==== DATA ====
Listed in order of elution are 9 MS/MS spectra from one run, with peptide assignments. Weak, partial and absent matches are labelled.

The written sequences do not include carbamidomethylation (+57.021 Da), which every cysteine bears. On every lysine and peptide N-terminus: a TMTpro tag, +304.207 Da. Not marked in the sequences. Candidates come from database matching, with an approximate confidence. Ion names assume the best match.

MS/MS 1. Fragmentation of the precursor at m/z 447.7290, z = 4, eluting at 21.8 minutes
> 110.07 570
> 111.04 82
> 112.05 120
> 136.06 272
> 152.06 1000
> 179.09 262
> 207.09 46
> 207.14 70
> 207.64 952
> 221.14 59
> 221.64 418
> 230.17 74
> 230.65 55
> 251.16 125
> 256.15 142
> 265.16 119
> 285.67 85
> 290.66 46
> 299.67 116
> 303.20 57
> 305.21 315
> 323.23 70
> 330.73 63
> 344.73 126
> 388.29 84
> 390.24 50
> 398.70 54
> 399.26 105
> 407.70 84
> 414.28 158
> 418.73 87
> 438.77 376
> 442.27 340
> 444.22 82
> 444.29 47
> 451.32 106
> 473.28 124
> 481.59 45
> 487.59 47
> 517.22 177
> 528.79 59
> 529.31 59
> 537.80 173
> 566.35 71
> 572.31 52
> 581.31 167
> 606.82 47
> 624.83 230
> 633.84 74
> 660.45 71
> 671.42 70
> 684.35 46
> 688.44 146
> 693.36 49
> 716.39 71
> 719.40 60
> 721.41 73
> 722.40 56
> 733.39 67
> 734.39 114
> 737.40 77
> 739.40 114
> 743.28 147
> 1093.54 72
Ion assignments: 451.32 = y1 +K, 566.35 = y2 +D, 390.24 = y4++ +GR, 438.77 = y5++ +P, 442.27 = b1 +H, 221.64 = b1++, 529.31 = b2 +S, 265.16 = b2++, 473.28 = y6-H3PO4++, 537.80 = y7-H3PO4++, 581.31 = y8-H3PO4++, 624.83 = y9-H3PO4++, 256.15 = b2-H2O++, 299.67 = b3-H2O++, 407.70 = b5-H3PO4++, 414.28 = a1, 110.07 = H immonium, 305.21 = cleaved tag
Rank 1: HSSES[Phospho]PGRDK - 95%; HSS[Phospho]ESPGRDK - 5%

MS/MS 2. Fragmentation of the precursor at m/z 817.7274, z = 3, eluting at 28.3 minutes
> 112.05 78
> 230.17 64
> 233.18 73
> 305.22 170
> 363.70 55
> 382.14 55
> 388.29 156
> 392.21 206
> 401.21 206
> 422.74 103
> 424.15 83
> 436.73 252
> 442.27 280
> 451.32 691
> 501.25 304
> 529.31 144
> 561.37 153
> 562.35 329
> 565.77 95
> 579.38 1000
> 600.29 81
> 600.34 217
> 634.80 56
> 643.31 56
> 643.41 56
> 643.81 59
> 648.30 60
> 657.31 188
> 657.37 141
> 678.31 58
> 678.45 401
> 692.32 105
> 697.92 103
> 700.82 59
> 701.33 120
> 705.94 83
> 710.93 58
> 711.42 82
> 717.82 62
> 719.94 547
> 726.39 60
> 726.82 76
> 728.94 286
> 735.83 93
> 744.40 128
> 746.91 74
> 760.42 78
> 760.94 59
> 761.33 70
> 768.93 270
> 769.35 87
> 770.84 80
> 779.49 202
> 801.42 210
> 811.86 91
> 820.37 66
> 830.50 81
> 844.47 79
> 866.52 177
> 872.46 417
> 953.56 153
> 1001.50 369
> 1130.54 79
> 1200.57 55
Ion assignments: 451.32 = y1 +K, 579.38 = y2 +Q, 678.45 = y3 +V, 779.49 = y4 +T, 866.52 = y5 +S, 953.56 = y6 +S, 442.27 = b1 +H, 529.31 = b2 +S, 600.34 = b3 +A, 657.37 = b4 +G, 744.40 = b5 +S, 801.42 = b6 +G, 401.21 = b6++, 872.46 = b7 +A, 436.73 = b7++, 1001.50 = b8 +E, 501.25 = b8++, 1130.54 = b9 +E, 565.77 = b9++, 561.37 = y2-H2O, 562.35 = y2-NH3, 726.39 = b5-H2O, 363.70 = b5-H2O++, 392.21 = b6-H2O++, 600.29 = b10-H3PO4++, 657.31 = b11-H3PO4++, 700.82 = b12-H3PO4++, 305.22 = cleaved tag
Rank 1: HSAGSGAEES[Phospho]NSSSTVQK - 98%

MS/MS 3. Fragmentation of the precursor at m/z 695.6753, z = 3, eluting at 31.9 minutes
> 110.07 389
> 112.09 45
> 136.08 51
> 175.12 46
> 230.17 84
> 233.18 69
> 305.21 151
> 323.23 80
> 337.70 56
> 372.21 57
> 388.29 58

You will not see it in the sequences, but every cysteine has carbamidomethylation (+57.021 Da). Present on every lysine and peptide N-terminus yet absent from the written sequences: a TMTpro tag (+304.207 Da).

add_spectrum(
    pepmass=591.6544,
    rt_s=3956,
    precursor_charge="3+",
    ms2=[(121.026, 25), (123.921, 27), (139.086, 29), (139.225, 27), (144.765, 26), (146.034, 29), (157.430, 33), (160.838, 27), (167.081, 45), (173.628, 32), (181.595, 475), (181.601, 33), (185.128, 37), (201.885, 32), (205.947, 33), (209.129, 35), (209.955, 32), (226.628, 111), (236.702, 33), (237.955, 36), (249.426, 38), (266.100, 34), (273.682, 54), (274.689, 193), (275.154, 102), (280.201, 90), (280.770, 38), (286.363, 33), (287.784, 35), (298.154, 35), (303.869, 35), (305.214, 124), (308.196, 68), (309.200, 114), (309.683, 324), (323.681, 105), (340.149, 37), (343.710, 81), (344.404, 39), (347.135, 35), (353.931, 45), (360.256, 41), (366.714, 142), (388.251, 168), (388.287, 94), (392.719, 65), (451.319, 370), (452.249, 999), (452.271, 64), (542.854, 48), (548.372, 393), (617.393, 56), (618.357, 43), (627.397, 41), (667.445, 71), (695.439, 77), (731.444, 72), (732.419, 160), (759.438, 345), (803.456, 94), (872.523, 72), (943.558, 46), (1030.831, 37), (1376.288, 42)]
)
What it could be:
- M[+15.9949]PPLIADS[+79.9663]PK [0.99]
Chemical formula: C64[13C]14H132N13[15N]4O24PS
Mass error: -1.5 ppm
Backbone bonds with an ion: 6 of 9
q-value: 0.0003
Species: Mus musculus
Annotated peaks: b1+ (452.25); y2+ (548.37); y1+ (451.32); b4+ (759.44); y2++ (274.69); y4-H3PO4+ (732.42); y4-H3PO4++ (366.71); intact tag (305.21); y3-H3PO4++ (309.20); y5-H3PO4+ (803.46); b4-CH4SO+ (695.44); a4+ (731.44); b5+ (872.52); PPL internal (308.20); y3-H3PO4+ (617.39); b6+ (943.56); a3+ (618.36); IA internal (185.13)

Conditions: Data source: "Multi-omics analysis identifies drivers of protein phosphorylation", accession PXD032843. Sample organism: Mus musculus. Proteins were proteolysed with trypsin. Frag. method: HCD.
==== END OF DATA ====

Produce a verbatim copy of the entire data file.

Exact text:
Listed in order of elution are 9 MS/MS spectra from one run, with peptide assignments. Weak, partial and absent matches are labelled.

The written sequences do not include carbamidomethylation (+57.021 Da), which every cysteine bears. On every lysine and peptide N-terminus: a TMTpro tag, +304.207 Da. Not marked in the sequences. Candidates come from database matching, with an approximate confidence. Ion names assume the best match.

MS/MS 1. Fragmentation of the precursor at m/z 447.7290, z = 4, eluting at 21.8 minutes
> 110.07 570
> 111.04 82
> 112.05 120
> 136.06 272
> 152.06 1000
> 179.09 262
> 207.09 46
> 207.14 70
> 207.64 952
> 221.14 59
> 221.64 418
> 230.17 74
> 230.65 55
> 251.16 125
> 256.15 142
> 265.16 119
> 285.67 85
> 290.66 46
> 299.67 116
> 303.20 57
> 305.21 315
> 323.23 70
> 330.73 63
> 344.73 126
> 388.29 84
> 390.24 50
> 398.70 54
> 399.26 105
> 407.70 84
> 414.28 158
> 418.73 87
> 438.77 376
> 442.27 340
> 444.22 82
> 444.29 47
> 451.32 106
> 473.28 124
> 481.59 45
> 487.59 47
> 517.22 177
> 528.79 59
> 529.31 59
> 537.80 173
> 566.35 71
> 572.31 52
> 581.31 167
> 606.82 47
> 624.83 230
> 633.84 74
> 660.45 71
> 671.42 70
> 684.35 46
> 688.44 146
> 693.36 49
> 716.39 71
> 719.40 60
> 721.41 73
> 722.40 56
> 733.39 67
> 734.39 114
> 737.40 77
> 739.40 114
> 743.28 147
> 1093.54 72
Ion assignments: 451.32 = y1 +K, 566.35 = y2 +D, 390.24 = y4++ +GR, 438.77 = y5++ +P, 442.27 = b1 +H, 221.64 = b1++, 529.31 = b2 +S, 265.16 = b2++, 473.28 = y6-H3PO4++, 537.80 = y7-H3PO4++, 581.31 = y8-H3PO4++, 624.83 = y9-H3PO4++, 256.15 = b2-H2O++, 299.67 = b3-H2O++, 407.70 = b5-H3PO4++, 414.28 = a1, 110.07 = H immonium, 305.21 = cleaved tag
Rank 1: HSSES[Phospho]PGRDK - 95%; HSS[Phospho]ESPGRDK - 5%

MS/MS 2. Fragmentation of the precursor at m/z 817.7274, z = 3, eluting at 28.3 minutes
> 112.05 78
> 230.17 64
> 233.18 73
> 305.22 170
> 363.70 55
> 382.14 55
> 388.29 156
> 392.21 206
> 401.21 206
> 422.74 103
> 424.15 83
> 436.73 252
> 442.27 280
> 451.32 691
> 501.25 304
> 529.31 144
> 561.37 153
> 562.35 329
> 565.77 95
> 579.38 1000
> 600.29 81
> 600.34 217
> 634.80 56
> 643.31 56
> 643.41 56
> 643.81 59
> 648.30 60
> 657.31 188
> 657.37 141
> 678.31 58
> 678.45 401
> 692.32 105
> 697.92 103
> 700.82 59
> 701.33 120
> 705.94 83
> 710.93 58
> 711.42 82
> 717.82 62
> 719.94 547
> 726.39 60
> 726.82 76
> 728.94 286
> 735.83 93
> 744.40 128
> 746.91 74
> 760.42 78
> 760.94 59
> 761.33 70
> 768.93 270
> 769.35 87
> 770.84 80
> 779.49 202
> 801.42 210
> 811.86 91
> 820.37 66
> 830.50 81
> 844.47 79
> 866.52 177
> 872.46 417
> 953.56 153
> 1001.50 369
> 1130.54 79
> 1200.57 55
Ion assignments: 451.32 = y1 +K, 579.38 = y2 +Q, 678.45 = y3 +V, 779.49 = y4 +T, 866.52 = y5 +S, 953.56 = y6 +S, 442.27 = b1 +H, 529.31 = b2 +S, 600.34 = b3 +A, 657.37 = b4 +G, 744.40 = b5 +S, 801.42 = b6 +G, 401.21 = b6++, 872.46 = b7 +A, 436.73 = b7++, 1001.50 = b8 +E, 501.25 = b8++, 1130.54 = b9 +E, 565.77 = b9++, 561.37 = y2-H2O, 562.35 = y2-NH3, 726.39 = b5-H2O, 363.70 = b5-H2O++, 392.21 = b6-H2O++, 600.29 = b10-H3PO4++, 657.31 = b11-H3PO4++, 700.82 = b12-H3PO4++, 305.22 = cleaved tag
Rank 1: HSAGSGAEES[Phospho]NSSSTVQK - 98%

MS/MS 3. Fragmentation of the precursor at m/z 695.6753, z = 3, eluting at 31.9 minutes
> 110.07 389
> 112.09 45
> 136.08 51
> 175.12 46
> 230.17 84
> 233.18 69
> 305.21 151
> 323.23 80
> 337.70 56
> 372.21 57
> 388.29 58

You will not see it in the sequences, but every cysteine has carbamidomethylation (+57.021 Da). Present on every lysine and peptide N-terminus yet absent from the written sequences: a TMTpro tag (+304.207 Da).

add_spectrum(
    pepmass=591.6544,
    rt_s=3956,
    precursor_charge="3+",
    ms2=[(121.026, 25), (123.921, 27), (139.086, 29), (139.225, 27), (144.765, 26), (146.034, 29), (157.430, 33), (160.838, 27), (167.081, 45), (173.628, 32), (181.595, 475), (181.601, 33), (185.128, 37), (201.885, 32), (205.947, 33), (209.129, 35), (209.955, 32), (226.628, 111), (236.702, 33), (237.955, 36), (249.426, 38), (266.100, 34), (273.682, 54), (274.689, 193), (275.154, 102), (280.201, 90), (280.770, 38), (286.363, 33), (287.784, 35), (298.154, 35), (303.869, 35), (305.214, 124), (308.196, 68), (309.200, 114), (309.683, 324), (323.681, 105), (340.149, 37), (343.710, 81), (344.404, 39), (347.135, 35), (353.931, 45), (360.256, 41), (366.714, 142), (388.251, 168), (388.287, 94), (392.719, 65), (451.319, 370), (452.249, 999), (452.271, 64), (542.854, 48), (548.372, 393), (617.393, 56), (618.357, 43), (627.397, 41), (667.445, 71), (695.439, 77), (731.444, 72), (732.419, 160), (759.438, 345), (803.456, 94), (872.523, 72), (943.558, 46), (1030.831, 37), (1376.288, 42)]
)
What it could be:
- M[+15.9949]PPLIADS[+79.9663]PK [0.99]
Chemical formula: C64[13C]14H132N13[15N]4O24PS
Mass error: -1.5 ppm
Backbone bonds with an ion: 6 of 9
q-value: 0.0003
Species: Mus musculus
Annotated peaks: b1+ (452.25); y2+ (548.37); y1+ (451.32); b4+ (759.44); y2++ (274.69); y4-H3PO4+ (732.42); y4-H3PO4++ (366.71); intact tag (305.21); y3-H3PO4++ (309.20); y5-H3PO4+ (803.46); b4-CH4SO+ (695.44); a4+ (731.44); b5+ (872.52); PPL internal (308.20); y3-H3PO4+ (617.39); b6+ (943.56); a3+ (618.36); IA internal (185.13)

Conditions: Data source: "Multi-omics analysis identifies drivers of protein phosphorylation", accession PXD032843. Sample organism: Mus musculus. Proteins were proteolysed with trypsin. Frag. method: HCD.